WASHINGTON -- Ted Yoho stunned the political establishment this week when he beat Rep. Cliff Stearns (R-Fla.) in the GOP primary for Florida's third congressional district. Yoho -- a political newcomer and self-described "large animal veterinarian" who had raised very little money -- took down Stearns, a 12-term incumbent who led high-profile investigations into conservative bogeymen like Solyndra and Planned Parenthood.
Stearns had the backing of prominent GOP lawmakers like Reps. Michele Bachmann (R-Minn.), Paul Ryan (R-Wis.) and Allen West (R-Fla.), while Yoho attacked career politicians as pigs feeding at a trough.
As a result, Yoho said he doesn't expect warm embraces from the establishment -- at least not right away.
"I don't listen to that," Yoho told The Huffington Post.
A GOP official told HuffPost on Wednesday that House leadership is not looking forward to dealing with "another tea partyer heading to D.C.," strapped with larger-than-life ideas and a plan to shake up the establishment.
"We're going to hear a lot of that," Yoho said. "I heard that when I got into this race. I focused on the problem, and what I saw as the problem of Washington is a lack of leadership. I came up with that four or five years ago, and I studied this. That's what I came up with."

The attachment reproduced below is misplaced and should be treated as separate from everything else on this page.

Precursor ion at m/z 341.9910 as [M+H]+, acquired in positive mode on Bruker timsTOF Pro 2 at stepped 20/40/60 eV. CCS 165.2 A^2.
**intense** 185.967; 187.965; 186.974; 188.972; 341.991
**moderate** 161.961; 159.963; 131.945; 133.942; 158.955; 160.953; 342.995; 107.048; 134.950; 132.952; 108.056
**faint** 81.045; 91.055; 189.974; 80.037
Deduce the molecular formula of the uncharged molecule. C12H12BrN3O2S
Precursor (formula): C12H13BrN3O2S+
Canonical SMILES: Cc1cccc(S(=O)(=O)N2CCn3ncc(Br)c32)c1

The National Republican Congressional Committee signaled Thursday that it is not worried about Yoho's candidacy, especially as he gears up to run in a congressional district rated "Solid Republican" by the Cook Political Report.
"It's a Republican seat. It will continue to be a Republican seat," NRCC spokesman Nat Sillin said. "We congratulate Mr. Yoho on his victory."
Yoho said he received congratulatory calls from local GOP incumbents, including Florida Republican Reps. Allen West, Steve Southerland, Rich Nugent and Jeff Miller.
"They were just saying, 'we're just really watching this race developing, and you did a fantastic thing. It's hard to unseat an incumbent like that,'" Yoho said. "I can't say they were glad, but they were saying, 'congratulations, you guys did the work.'"
Yoho said he'd be more than happy to hear from presumptive Republican presidential nominee Mitt Romney as well.
"I'd love [a call] from him, but I don't expect it," Yoho said, suppressing laughter. "He's got his plate full right now, but I sure would answer it."
With a campaign platform that includes slashing the Department of Energy from the federal budget, Yoho said he knows he cannot go it alone on Capitol Hill.
Yoho's campaign manager, Kat Cammack, said she believes Yoho will work across party lines as long as his Democratic colleagues share the same values.
"He's not interested in political parties," Cammack told HuffPost on Thursday. His ideas, however, seem to fall squarely on the conservative side, and he said he "sympathizes 100 percent" with the tea party.
And don't expect him to let Stearns' conservative crusades fall by the wayside. While he was critical of Congress for letting the administration give any money to Solyndra in the first place, Yoho said he plans on furthering such investigations into the failed solar company and Planned Parenthood.
"They need to be continued," Yoho said. "Whether it's me or not, somebody needs to pick up the ball and run with that."
Yoho will face Democrat J.R. Gaillot in the general election.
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